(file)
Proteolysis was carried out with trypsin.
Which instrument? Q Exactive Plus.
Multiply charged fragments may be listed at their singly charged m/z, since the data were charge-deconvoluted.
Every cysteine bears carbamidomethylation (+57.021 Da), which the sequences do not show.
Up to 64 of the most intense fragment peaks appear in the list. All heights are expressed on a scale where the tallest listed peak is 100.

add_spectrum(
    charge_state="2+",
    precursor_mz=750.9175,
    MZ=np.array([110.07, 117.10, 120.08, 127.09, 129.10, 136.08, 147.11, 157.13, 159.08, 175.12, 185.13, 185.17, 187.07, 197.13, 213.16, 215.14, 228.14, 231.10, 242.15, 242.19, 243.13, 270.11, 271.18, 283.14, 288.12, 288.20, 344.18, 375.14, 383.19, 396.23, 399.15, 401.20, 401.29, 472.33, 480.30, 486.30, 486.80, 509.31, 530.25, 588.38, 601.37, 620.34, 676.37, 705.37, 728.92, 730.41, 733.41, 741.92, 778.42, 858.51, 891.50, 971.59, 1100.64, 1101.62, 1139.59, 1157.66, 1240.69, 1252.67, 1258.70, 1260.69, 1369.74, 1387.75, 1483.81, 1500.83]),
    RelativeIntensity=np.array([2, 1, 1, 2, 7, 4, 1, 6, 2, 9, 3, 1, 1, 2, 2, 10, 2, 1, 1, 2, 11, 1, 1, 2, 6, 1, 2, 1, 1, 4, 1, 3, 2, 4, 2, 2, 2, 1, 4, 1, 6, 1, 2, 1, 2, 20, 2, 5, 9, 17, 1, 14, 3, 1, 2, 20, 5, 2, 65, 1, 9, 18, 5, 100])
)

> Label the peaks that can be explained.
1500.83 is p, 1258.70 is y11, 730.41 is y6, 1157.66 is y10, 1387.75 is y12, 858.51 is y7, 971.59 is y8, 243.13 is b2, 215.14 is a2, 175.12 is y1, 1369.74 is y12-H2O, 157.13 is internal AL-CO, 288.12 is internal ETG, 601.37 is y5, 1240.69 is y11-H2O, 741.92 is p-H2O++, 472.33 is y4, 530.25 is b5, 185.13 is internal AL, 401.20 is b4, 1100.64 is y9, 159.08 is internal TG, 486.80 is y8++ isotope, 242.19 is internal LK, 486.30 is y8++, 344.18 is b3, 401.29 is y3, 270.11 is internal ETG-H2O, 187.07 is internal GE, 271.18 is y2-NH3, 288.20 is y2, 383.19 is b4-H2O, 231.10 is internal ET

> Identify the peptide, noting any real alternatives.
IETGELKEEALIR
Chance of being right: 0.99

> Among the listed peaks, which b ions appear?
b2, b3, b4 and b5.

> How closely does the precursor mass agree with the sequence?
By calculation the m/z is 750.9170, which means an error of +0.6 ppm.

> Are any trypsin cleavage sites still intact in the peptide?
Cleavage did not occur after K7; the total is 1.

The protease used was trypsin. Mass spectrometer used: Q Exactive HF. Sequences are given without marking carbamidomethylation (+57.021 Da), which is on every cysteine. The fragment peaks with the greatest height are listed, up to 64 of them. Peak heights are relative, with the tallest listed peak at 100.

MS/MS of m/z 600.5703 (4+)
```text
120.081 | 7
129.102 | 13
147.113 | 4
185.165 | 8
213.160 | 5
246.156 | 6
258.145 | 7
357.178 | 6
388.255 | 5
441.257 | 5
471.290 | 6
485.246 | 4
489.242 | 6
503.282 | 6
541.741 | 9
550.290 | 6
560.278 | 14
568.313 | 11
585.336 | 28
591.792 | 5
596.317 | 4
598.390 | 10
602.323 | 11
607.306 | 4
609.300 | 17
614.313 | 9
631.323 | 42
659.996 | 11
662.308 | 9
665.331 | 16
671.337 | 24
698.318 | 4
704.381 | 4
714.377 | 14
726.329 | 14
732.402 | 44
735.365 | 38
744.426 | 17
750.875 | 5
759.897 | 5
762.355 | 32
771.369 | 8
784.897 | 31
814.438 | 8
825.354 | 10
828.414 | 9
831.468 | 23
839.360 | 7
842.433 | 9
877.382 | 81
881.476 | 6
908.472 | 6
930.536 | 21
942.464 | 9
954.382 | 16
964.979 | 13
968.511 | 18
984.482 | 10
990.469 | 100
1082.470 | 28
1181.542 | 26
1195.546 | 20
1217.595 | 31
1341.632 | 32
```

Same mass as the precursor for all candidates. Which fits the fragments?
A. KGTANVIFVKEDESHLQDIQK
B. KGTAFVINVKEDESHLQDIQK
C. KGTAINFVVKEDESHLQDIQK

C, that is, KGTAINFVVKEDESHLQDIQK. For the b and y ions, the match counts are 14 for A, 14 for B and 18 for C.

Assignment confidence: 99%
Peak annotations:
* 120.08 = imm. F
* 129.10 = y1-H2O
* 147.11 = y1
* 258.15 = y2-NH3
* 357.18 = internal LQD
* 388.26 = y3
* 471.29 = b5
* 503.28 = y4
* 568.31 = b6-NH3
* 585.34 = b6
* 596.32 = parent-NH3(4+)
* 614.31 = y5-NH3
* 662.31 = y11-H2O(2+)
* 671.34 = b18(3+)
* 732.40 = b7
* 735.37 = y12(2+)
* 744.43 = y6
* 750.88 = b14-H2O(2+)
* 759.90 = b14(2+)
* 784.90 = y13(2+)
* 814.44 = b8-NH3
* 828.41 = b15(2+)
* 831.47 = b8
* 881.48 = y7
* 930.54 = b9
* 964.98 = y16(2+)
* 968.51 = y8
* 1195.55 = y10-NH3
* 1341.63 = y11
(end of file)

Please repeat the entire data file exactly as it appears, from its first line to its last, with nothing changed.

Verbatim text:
Proteolysis was carried out with trypsin.
Which instrument? Q Exactive Plus.
Multiply charged fragments may be listed at their singly charged m/z, since the data were charge-deconvoluted.
Every cysteine bears carbamidomethylation (+57.021 Da), which the sequences do not show.
Up to 64 of the most intense fragment peaks appear in the list. All heights are expressed on a scale where the tallest listed peak is 100.

add_spectrum(
    charge_state="2+",
    precursor_mz=750.9175,
    MZ=np.array([110.07, 117.10, 120.08, 127.09, 129.10, 136.08, 147.11, 157.13, 159.08, 175.12, 185.13, 185.17, 187.07, 197.13, 213.16, 215.14, 228.14, 231.10, 242.15, 242.19, 243.13, 270.11, 271.18, 283.14, 288.12, 288.20, 344.18, 375.14, 383.19, 396.23, 399.15, 401.20, 401.29, 472.33, 480.30, 486.30, 486.80, 509.31, 530.25, 588.38, 601.37, 620.34, 676.37, 705.37, 728.92, 730.41, 733.41, 741.92, 778.42, 858.51, 891.50, 971.59, 1100.64, 1101.62, 1139.59, 1157.66, 1240.69, 1252.67, 1258.70, 1260.69, 1369.74, 1387.75, 1483.81, 1500.83]),
    RelativeIntensity=np.array([2, 1, 1, 2, 7, 4, 1, 6, 2, 9, 3, 1, 1, 2, 2, 10, 2, 1, 1, 2, 11, 1, 1, 2, 6, 1, 2, 1, 1, 4, 1, 3, 2, 4, 2, 2, 2, 1, 4, 1, 6, 1, 2, 1, 2, 20, 2, 5, 9, 17, 1, 14, 3, 1, 2, 20, 5, 2, 65, 1, 9, 18, 5, 100])
)

> Label the peaks that can be explained.
1500.83 is p, 1258.70 is y11, 730.41 is y6, 1157.66 is y10, 1387.75 is y12, 858.51 is y7, 971.59 is y8, 243.13 is b2, 215.14 is a2, 175.12 is y1, 1369.74 is y12-H2O, 157.13 is internal AL-CO, 288.12 is internal ETG, 601.37 is y5, 1240.69 is y11-H2O, 741.92 is p-H2O++, 472.33 is y4, 530.25 is b5, 185.13 is internal AL, 401.20 is b4, 1100.64 is y9, 159.08 is internal TG, 486.80 is y8++ isotope, 242.19 is internal LK, 486.30 is y8++, 344.18 is b3, 401.29 is y3, 270.11 is internal ETG-H2O, 187.07 is internal GE, 271.18 is y2-NH3, 288.20 is y2, 383.19 is b4-H2O, 231.10 is internal ET

> Identify the peptide, noting any real alternatives.
IETGELKEEALIR
Chance of being right: 0.99

> Among the listed peaks, which b ions appear?
b2, b3, b4 and b5.

> How closely does the precursor mass agree with the sequence?
By calculation the m/z is 750.9170, which means an error of +0.6 ppm.

> Are any trypsin cleavage sites still intact in the peptide?
Cleavage did not occur after K7; the total is 1.

The protease used was trypsin. Mass spectrometer used: Q Exactive HF. Sequences are given without marking carbamidomethylation (+57.021 Da), which is on every cysteine. The fragment peaks with the greatest height are listed, up to 64 of them. Peak heights are relative, with the tallest listed peak at 100.

MS/MS of m/z 600.5703 (4+)
```text
120.081 | 7
129.102 | 13
147.113 | 4
185.165 | 8
213.160 | 5
246.156 | 6
258.145 | 7
357.178 | 6
388.255 | 5
441.257 | 5
471.290 | 6
485.246 | 4
489.242 | 6
503.282 | 6
541.741 | 9
550.290 | 6
560.278 | 14
568.313 | 11
585.336 | 28
591.792 | 5
596.317 | 4
598.390 | 10
602.323 | 11
607.306 | 4
609.300 | 17
614.313 | 9
631.323 | 42
659.996 | 11
662.308 | 9
665.331 | 16
671.337 | 24
698.318 | 4
704.381 | 4
714.377 | 14
726.329 | 14
732.402 | 44
735.365 | 38
744.426 | 17
750.875 | 5
759.897 | 5
762.355 | 32
771.369 | 8
784.897 | 31
814.438 | 8
825.354 | 10
828.414 | 9
831.468 | 23
839.360 | 7
842.433 | 9
877.382 | 81
881.476 | 6
908.472 | 6
930.536 | 21
942.464 | 9
954.382 | 16
964.979 | 13
968.511 | 18
984.482 | 10
990.469 | 100
1082.470 | 28
1181.542 | 26
1195.546 | 20
1217.595 | 31
1341.632 | 32
```

Same mass as the precursor for all candidates. Which fits the fragments?
A. KGTANVIFVKEDESHLQDIQK
B. KGTAFVINVKEDESHLQDIQK
C. KGTAINFVVKEDESHLQDIQK

C, that is, KGTAINFVVKEDESHLQDIQK. For the b and y ions, the match counts are 14 for A, 14 for B and 18 for C.

Assignment confidence: 99%
Peak annotations:
* 120.08 = imm. F
* 129.10 = y1-H2O
* 147.11 = y1
* 258.15 = y2-NH3
* 357.18 = internal LQD
* 388.26 = y3
* 471.29 = b5
* 503.28 = y4
* 568.31 = b6-NH3
* 585.34 = b6
* 596.32 = parent-NH3(4+)
* 614.31 = y5-NH3
* 662.31 = y11-H2O(2+)
* 671.34 = b18(3+)
* 732.40 = b7
* 735.37 = y12(2+)
* 744.43 = y6
* 750.88 = b14-H2O(2+)
* 759.90 = b14(2+)
* 784.90 = y13(2+)
* 814.44 = b8-NH3
* 828.41 = b15(2+)
* 831.47 = b8
* 881.48 = y7
* 930.54 = b9
* 964.98 = y16(2+)
* 968.51 = y8
* 1195.55 = y10-NH3
* 1341.63 = y11